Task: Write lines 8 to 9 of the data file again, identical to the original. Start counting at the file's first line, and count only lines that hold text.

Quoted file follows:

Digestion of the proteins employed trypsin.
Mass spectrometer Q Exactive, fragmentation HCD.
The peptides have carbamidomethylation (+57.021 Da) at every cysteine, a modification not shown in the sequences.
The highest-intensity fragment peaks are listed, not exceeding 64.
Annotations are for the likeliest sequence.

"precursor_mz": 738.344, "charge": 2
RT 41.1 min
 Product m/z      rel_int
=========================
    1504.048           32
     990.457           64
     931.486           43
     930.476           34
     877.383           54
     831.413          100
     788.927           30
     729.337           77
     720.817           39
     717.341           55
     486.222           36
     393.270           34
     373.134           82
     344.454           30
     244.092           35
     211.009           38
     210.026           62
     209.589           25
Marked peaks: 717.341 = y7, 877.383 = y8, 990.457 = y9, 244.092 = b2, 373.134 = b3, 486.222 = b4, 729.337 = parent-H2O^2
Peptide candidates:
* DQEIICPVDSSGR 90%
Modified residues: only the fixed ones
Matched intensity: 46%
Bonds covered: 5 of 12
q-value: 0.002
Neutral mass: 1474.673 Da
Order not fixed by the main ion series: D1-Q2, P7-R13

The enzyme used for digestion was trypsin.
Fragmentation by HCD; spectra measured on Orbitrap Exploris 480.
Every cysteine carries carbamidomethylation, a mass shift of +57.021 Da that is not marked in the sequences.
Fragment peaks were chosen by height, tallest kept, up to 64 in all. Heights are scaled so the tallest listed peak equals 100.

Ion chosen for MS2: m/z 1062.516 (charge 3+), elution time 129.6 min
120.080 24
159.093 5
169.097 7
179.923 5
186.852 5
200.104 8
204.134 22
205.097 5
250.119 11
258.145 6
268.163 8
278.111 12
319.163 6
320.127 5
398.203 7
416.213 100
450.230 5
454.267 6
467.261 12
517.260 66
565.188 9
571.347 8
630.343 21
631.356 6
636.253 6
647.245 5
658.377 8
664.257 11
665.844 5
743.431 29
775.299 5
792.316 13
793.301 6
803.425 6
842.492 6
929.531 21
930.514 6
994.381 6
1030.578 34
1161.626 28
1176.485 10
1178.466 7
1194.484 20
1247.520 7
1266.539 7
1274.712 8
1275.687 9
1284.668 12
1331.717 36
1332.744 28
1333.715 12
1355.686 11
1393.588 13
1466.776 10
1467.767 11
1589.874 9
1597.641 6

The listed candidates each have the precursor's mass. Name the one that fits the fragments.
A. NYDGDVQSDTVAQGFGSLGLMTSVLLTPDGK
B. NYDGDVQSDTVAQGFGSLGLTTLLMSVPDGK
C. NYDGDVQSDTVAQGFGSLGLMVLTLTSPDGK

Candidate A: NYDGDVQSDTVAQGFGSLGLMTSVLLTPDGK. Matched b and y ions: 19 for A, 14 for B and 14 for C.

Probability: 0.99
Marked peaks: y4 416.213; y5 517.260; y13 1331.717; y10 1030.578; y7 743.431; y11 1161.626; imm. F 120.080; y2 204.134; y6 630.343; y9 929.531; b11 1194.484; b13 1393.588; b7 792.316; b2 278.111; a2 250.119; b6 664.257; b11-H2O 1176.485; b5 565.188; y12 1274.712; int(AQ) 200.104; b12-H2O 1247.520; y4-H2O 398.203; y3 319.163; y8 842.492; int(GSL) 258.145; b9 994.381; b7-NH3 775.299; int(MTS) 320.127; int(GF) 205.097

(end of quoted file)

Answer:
 Product m/z      rel_int
=========================